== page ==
Great Britain

The Witcher, review: Netflix's painfully transparent attempt to fill the Game of Thrones void with more blood and boobs

Many years from now in the People’s Republic of Los Angeles, a group of writers will convene with the sole purpose of creating the next prestige televisual epic. And perhaps, as they sit in their office overlooking the twin statues of Greta Thunberg and Andrew Yang, their minds will alight upon the great struggle for fantasy supremacy. On the one hand, House HBO: a great lineage slowly brought to its knees. On the other, House Starz: a plucky underdog, never surrendering against enemies of superior coinage and regard. And then, finally, House Netflix: a late empire, crossing the seas with unlimited resources and little on its mind but high fantastical hegemony… 

So enters The Witcher, Netflix’s painfully transparent attempt to fill the Game of Thrones void with more blood and boobs. The series, adapted from the books by Polish writer Andrzej Sapkowski (though better known to English-speaking audiences from its video-game adaptations), follows Geralt of Rivia (played by Henry Cavill, a man who somehow manages to look simultaneously like he’s both wrought from pure granite and sculpted from clay), a semi-supernatural beast hunter who is shunned by society (despite being about 6ft 5in and looking like, well, Henry Cavill).

Around Geralt, the world is crumbling. Princess Ciri (Freya Allan) is on the run from the Nilfgaardians. Meanwhile, Yennefer (Anya Chalotra), a young woman with spinal abnormalities, is being enlisted into an order of witches overseen by a wild-eyed Lars Mikkelsen and dead-eyed MyAnna Buring. All their paths will cross as the series progresses.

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The debut episode – “The End’s Beginning” – opens with Geralt slaying some anonymous water demon and carting its corpse into a nearby town. It’s gloomy and gothic, almost with a touch of humour (”Today isn’t your day, is it?” Geralt tells a maimed deer, moments before killing it). It is a taste of a show The Witcher is scared to be. From there, the show foregoes most opportunities to embrace its own absurdity or make a joke of its earnestness. Within minutes we meet Princess Renfri (Emma Appleton) and the wheels of plot start grinding, the actors around Cavill over-annunciating like they’re doing Shakespeare rather than a video-game adaptation. 

Still, at the heart of The Witcher is Geralt. Cavill – that love child of The Thing and Morph – has a naturally screen-easy charisma and sense of comic timing that make his sequences more than (though not by much) bearable to watch. His physicality in the myriad fight sequences is a thing to behold, and the plangent rumble of his vocal performance will have you dousing your TV in Calpol. Yet, despite his role being pre-eminently titular, by the second episode he has surrendered much of his screentime to the stories of Ciri and Yennefer.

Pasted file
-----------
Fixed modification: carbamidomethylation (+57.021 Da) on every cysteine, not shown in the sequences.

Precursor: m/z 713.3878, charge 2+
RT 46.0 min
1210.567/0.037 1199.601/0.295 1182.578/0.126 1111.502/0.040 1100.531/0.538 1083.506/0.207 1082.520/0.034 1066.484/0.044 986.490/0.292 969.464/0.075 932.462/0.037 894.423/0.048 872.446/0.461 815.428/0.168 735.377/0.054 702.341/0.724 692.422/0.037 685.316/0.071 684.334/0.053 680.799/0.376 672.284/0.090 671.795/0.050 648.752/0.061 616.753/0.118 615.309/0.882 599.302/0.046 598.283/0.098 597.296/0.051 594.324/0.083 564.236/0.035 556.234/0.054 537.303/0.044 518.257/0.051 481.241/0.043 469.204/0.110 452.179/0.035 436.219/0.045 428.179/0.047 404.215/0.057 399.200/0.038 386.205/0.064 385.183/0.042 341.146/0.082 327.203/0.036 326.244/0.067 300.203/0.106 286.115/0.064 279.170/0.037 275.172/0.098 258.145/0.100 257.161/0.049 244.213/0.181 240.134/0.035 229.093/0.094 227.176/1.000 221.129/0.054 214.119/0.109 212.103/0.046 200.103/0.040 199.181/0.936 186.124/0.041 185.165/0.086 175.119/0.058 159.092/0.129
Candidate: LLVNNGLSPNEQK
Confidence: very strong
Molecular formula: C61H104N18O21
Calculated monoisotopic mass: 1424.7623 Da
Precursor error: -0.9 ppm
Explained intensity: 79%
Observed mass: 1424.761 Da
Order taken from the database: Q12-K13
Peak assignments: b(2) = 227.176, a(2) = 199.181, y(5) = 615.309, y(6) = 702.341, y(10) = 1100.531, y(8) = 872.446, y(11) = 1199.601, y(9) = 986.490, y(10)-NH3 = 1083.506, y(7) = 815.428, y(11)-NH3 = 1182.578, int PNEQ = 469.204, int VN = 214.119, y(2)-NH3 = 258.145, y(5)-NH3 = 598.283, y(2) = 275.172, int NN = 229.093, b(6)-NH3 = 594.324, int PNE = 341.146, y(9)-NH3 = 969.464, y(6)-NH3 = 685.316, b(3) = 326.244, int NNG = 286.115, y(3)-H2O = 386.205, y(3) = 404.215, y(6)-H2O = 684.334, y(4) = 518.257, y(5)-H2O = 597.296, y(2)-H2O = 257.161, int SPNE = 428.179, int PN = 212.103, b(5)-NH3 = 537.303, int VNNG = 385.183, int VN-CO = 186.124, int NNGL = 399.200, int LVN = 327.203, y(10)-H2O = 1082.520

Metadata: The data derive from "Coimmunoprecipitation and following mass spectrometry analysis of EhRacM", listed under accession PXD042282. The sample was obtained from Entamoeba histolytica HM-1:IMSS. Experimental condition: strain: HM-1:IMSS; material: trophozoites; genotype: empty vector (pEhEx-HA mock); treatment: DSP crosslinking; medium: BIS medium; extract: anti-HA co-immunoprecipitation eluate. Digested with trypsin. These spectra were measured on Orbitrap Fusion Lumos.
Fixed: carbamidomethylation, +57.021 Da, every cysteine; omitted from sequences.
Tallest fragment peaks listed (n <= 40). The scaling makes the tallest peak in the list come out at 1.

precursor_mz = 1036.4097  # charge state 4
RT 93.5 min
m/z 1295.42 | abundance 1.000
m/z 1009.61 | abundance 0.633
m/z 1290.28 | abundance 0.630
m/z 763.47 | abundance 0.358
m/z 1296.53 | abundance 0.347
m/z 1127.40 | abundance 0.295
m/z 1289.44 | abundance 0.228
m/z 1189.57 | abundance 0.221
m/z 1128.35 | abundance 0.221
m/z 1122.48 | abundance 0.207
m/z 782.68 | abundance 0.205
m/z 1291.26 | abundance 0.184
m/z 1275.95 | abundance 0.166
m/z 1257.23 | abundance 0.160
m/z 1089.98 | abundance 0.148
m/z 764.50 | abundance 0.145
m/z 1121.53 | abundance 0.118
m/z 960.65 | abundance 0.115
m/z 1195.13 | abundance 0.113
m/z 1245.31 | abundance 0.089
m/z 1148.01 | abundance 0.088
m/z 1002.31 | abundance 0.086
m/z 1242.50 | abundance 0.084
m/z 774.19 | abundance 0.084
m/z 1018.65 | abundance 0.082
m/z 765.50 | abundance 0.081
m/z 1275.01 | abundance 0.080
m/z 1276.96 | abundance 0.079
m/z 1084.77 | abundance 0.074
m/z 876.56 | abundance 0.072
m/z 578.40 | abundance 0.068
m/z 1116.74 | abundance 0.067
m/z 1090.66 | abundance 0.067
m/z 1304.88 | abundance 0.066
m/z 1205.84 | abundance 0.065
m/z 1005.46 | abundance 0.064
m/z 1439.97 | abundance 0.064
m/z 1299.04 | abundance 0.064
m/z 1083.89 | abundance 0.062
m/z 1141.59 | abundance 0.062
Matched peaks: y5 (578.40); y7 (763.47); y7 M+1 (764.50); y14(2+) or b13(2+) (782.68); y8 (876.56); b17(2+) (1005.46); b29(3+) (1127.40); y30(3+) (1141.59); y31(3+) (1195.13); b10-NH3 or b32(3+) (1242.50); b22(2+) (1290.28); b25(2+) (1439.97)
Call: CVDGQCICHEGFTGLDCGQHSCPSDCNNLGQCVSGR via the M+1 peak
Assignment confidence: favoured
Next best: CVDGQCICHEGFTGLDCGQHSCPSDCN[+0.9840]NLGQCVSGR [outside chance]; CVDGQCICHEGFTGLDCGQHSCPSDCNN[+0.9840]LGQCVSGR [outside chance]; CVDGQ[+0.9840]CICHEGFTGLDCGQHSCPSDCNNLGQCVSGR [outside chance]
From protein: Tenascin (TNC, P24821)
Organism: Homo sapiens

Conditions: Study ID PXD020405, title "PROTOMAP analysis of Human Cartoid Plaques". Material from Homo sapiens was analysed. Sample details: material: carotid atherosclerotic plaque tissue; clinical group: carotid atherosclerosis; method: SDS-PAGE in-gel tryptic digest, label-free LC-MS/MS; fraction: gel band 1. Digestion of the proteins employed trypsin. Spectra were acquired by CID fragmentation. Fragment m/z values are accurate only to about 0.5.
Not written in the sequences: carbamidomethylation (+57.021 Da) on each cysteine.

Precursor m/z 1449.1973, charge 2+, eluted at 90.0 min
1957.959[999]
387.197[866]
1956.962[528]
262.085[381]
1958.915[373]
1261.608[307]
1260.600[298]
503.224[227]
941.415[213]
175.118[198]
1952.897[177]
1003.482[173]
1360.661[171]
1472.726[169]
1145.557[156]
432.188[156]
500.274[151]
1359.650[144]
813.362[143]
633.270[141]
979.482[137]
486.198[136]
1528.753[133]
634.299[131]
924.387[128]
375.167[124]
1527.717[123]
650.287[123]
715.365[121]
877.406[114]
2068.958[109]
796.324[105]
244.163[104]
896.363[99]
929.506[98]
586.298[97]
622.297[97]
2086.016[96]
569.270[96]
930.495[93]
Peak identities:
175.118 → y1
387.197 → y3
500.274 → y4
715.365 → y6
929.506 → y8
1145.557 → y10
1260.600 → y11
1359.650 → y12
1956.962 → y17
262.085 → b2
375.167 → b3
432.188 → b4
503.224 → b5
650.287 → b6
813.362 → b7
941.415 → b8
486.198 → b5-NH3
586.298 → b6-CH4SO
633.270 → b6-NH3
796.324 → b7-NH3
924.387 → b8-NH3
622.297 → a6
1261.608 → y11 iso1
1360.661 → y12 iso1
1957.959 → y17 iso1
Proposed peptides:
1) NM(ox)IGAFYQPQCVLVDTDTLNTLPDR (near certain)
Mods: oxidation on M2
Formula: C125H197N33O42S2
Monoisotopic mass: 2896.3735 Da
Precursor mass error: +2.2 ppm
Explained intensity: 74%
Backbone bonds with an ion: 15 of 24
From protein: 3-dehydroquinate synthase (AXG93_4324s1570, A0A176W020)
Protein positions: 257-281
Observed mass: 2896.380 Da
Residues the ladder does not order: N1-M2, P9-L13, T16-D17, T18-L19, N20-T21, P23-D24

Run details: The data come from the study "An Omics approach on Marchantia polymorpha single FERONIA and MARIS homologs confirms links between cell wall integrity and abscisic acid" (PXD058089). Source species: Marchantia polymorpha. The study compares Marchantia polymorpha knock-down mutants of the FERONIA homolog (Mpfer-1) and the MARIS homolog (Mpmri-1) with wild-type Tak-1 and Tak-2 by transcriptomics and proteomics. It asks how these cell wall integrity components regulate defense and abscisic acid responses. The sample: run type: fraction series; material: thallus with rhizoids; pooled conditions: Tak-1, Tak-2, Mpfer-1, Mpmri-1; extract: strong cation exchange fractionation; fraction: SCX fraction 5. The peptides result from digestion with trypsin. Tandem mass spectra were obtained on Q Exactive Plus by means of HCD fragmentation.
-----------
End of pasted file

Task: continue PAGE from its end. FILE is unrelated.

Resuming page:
Ciri is the heir to the throne of Cintra, a kingdom that is sacked in the first episode by the villainous, but completely under-developed, Nilfgaardians. Because The Witcher’s fantasy is high where Game of Thrones’ was low (magic and monsters abound and there is no sense of their world as analogous to our own), it is a struggle for the uninitiated to be thrown headfirst into a turbulent new world, without keys to unlocking its politics or geography. There is a feeling of being given a board game with a challenging number of pieces, without any hint of instructions.

While Ciri is on the run, Yennefer is being inducted into evil Hogwarts, where young women are verbally abused, have their hands withered to ash, or are inexplicably turned into eels, all in the hope that they will harness their magical powers. Yennefer is a hard character to like: she’s whining, selfish and, due to some dodgy prosthetics, always sounds like she has a mouth full of cotton wool. Due to an unfortunate liaison with a bloke who looks like he’s made from CGI, it is revealed that Yennefer has elven blood, making her as much of an outcast as Geralt. Of course, in this world of busting corsets and rippling abs, Yennefer doesn’t stay disabled for long: she is given an oddly titillating glow-up by Julian Rhind-Tutt’s preening magical obstetrician. 

Anya Chalotra’s performance as Yennefer is, sadly, just one of a number of quite grating turns. Joey Batey plays Jaskier, a bard who accompanies Geralt and is so annoying that you will mentally beg for his death (”There I go again just delivering exposition,” he says at one point, in a bafflingly solitary moment of meta-commentary). Anna Shaffer’s Triss, a fan favourite character, is also cringe-inducing in the seriousness with which she delivers very silly lines. A show where fight choreography and graphic body horror are done with so much panache is begging for performances that embrace the chaos.

If any of this description has lost you, it’s the fault of the show. Like Game of Thrones or Outlander, The Witcher is serving two masters – an audience transferring loyalties from other fantasy TV shows, and an audience already deeply committed to the Witcher lore. The latter group – as we are seeing from Star Wars fans – is a more vociferously critical caucus, and in pandering to them, The Witcher is a messy tangle of plotlines in a world underdeveloped to the point of obscurity. The experience is not unlike playing a video game, where deaths, diversions and reboots leave you constantly unsure of your exact position in the narrative. Sadly, for The Witcher, and House Netflix, their offering lacks even that modicum of fun.